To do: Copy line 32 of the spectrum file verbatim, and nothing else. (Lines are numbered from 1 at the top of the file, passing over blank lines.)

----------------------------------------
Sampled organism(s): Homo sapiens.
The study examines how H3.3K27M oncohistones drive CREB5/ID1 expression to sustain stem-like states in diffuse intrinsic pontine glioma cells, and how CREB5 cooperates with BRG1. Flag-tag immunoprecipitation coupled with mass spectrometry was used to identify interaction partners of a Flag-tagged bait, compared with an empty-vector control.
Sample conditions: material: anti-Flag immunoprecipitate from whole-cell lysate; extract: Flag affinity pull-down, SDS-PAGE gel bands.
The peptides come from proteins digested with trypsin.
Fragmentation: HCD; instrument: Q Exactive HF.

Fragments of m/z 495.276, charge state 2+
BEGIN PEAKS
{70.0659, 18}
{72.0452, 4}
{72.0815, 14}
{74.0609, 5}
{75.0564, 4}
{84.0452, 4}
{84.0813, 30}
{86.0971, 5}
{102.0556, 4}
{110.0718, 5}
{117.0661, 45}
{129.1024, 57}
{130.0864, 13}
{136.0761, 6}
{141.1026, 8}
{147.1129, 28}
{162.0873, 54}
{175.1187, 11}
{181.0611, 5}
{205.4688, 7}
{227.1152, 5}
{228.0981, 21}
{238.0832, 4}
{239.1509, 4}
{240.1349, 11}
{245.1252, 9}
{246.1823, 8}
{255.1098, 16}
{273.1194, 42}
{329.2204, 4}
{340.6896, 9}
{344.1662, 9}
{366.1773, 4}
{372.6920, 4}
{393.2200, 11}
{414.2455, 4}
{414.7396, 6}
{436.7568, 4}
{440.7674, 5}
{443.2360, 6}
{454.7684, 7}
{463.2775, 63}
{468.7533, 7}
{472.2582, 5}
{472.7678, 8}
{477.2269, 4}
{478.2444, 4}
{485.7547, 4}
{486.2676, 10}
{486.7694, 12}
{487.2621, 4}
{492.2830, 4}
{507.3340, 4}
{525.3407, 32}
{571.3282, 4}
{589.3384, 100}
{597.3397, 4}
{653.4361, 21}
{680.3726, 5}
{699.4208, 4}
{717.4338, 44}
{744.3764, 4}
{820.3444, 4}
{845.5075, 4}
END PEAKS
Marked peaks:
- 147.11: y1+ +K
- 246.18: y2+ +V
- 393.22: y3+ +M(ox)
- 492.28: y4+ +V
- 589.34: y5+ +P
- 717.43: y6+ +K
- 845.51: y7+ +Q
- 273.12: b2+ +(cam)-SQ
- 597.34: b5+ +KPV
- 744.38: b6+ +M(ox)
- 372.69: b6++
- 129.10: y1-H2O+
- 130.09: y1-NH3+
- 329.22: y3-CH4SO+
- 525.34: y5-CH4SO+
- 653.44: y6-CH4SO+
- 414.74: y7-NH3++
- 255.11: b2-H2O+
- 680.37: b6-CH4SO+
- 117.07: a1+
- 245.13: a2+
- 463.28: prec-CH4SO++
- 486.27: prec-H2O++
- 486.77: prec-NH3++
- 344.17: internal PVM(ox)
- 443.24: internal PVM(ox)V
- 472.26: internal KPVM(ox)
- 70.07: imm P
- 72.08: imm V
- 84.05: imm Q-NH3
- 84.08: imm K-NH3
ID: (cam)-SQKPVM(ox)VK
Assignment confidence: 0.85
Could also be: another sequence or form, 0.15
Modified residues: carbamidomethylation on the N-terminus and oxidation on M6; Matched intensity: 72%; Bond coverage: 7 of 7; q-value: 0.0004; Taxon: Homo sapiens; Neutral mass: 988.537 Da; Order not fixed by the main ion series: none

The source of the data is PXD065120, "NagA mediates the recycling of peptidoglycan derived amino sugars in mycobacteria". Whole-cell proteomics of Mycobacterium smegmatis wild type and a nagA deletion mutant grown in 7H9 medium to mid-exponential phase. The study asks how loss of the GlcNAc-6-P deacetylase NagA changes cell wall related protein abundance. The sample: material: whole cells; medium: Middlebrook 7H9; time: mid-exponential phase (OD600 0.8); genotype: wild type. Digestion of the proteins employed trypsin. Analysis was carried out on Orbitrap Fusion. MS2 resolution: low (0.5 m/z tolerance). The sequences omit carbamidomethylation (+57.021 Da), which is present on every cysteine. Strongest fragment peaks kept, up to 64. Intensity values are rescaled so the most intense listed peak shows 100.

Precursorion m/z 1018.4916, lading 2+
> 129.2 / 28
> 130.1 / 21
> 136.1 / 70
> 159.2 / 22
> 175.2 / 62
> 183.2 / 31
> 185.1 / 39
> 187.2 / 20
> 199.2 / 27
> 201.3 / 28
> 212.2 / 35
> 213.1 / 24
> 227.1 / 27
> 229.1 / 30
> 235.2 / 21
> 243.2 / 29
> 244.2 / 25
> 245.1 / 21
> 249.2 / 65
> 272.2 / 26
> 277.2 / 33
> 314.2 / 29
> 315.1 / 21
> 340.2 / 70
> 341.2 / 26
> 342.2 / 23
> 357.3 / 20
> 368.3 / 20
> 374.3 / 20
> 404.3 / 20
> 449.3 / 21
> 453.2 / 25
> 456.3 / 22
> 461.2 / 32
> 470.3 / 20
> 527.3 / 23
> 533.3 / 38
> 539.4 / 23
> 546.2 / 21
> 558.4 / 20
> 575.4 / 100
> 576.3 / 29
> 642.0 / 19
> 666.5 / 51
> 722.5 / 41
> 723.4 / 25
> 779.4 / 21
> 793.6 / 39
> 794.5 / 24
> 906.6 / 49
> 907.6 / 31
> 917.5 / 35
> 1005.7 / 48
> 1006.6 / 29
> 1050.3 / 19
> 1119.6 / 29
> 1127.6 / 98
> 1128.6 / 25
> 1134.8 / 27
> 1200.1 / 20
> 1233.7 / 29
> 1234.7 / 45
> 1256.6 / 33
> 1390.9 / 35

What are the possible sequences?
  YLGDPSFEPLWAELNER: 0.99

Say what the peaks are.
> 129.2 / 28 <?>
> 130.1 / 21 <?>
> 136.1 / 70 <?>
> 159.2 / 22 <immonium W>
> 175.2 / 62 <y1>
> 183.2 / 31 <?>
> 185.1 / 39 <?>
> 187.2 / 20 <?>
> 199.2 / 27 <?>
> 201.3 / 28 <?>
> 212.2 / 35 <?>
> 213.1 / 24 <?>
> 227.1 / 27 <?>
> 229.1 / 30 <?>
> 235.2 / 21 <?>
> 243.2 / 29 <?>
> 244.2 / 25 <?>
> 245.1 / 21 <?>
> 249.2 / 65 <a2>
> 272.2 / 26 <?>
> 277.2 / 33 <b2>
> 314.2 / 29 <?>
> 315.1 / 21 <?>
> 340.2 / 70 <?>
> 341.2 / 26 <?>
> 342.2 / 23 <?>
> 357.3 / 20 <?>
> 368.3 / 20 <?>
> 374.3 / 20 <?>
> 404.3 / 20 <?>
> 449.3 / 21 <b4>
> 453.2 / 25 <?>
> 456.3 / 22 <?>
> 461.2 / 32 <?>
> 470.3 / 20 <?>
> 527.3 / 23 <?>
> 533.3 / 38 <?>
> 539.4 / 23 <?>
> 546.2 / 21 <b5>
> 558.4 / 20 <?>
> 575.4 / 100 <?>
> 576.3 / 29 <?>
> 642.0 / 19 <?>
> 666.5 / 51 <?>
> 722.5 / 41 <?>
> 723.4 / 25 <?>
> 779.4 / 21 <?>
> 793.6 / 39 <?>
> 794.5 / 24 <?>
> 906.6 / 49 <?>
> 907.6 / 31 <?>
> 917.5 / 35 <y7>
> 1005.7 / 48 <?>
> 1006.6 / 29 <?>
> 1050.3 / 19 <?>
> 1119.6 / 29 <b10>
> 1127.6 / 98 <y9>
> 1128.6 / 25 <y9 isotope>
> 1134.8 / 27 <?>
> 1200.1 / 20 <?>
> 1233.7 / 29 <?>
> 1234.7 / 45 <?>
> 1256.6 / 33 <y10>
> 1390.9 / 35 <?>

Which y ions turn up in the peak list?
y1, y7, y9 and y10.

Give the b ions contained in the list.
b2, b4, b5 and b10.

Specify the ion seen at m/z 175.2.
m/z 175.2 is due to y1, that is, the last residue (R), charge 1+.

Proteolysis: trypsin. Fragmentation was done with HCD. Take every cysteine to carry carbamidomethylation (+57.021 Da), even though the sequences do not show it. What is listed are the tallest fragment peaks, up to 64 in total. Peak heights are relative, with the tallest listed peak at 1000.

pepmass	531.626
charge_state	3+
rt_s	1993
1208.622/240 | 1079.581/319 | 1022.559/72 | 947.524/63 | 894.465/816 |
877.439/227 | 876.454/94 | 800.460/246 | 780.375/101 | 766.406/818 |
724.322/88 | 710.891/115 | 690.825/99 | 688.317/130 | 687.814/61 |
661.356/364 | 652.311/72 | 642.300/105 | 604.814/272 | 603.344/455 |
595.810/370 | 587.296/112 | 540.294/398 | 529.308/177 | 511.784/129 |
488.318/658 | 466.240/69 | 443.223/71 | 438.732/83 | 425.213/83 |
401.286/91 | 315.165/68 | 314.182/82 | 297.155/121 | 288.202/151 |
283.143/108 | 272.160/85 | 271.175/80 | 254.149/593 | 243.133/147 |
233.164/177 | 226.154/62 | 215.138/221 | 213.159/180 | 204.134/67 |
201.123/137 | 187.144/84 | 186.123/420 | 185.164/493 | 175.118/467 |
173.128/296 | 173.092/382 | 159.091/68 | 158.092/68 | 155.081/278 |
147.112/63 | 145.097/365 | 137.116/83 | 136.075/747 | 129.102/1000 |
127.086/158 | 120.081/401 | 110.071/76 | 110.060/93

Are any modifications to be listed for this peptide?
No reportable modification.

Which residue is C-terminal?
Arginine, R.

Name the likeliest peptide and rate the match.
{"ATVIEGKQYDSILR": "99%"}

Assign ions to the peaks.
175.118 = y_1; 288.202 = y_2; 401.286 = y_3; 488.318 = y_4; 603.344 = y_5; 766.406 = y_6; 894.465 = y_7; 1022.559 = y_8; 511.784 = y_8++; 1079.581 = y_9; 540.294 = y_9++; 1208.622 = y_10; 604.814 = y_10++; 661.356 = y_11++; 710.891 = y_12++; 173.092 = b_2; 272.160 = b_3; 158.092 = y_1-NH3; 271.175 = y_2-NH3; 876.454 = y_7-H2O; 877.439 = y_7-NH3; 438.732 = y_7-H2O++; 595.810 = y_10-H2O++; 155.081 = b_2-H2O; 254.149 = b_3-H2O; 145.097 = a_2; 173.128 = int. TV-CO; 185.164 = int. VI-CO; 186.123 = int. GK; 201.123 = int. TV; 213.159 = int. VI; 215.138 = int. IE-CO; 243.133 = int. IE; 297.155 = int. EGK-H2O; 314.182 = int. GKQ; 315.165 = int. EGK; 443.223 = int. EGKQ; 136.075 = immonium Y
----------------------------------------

{240.1349, 11}